2. Yes, businesses are there to make money but should they be able to charge an Inuit more money for the same procedure that they billed the Pacific Islander?

            Yes. Next question?

            1. The Siamese fescennine twins. How lucky can a girl get?

              1. rather|5.18.11 @ 7:44PM|#
                “The Siamese fescennine twins. How lucky can a girl get?”

                Uh, finding a brain cell?

      4. Truly a moronic statement. The only time you do not worry about efficiency is when you can skirt market forces. If a hospital is not worried about efficiency then it is guaranteed to be related to some government regulation.

        In a competitive market you cannot make undue profits. Ofcourse that is what licensing and such pratices are for, to limit the competition. I lack sympathy for the medical community because they have been supportive of the government limiting competition for many years. Now that beast is biting them. Hopefully they will learn their lesson.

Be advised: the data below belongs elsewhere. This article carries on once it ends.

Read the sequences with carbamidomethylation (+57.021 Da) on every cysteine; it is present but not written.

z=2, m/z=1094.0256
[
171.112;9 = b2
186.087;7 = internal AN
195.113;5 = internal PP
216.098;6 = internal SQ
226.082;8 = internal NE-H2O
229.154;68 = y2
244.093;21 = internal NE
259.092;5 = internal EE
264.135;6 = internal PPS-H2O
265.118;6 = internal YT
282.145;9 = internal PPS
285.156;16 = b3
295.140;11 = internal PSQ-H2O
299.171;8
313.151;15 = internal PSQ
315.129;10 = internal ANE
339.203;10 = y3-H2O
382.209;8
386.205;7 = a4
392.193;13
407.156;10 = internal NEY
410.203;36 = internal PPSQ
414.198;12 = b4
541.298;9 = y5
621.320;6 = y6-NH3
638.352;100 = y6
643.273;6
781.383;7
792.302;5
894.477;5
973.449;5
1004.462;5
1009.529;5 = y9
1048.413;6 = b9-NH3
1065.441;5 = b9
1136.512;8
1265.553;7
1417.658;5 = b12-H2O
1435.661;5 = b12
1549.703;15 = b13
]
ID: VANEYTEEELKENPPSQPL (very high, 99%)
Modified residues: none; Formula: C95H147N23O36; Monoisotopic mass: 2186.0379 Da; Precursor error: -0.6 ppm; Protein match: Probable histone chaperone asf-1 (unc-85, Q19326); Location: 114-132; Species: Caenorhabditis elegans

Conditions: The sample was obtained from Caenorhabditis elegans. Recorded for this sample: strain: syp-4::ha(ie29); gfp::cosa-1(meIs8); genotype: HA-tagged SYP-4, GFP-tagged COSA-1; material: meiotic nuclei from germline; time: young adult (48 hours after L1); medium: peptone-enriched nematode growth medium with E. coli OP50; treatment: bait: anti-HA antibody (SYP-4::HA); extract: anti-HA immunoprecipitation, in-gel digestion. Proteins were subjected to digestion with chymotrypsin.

5. “Lawyers who work for the hospital are there to make sure their master makes more money, not less. When efficiency means less money, it will be resisted. Yes, some of the regulation will not make sense in their application but the ones that do will be resisted equally.

        ditto doctors”

        I assume you work for or own an organization that exists for altruistic motives only and doesn’t care at all about making money? I’d start looking for another job now, because you won’t have one for long. Seriously, I don’t care where you work, in some way your job exists because it makes the company money. If you think otherwise you’re deluding yourself. Even government employees provide a “service” which they can point to at tax time as justification for remaining employed.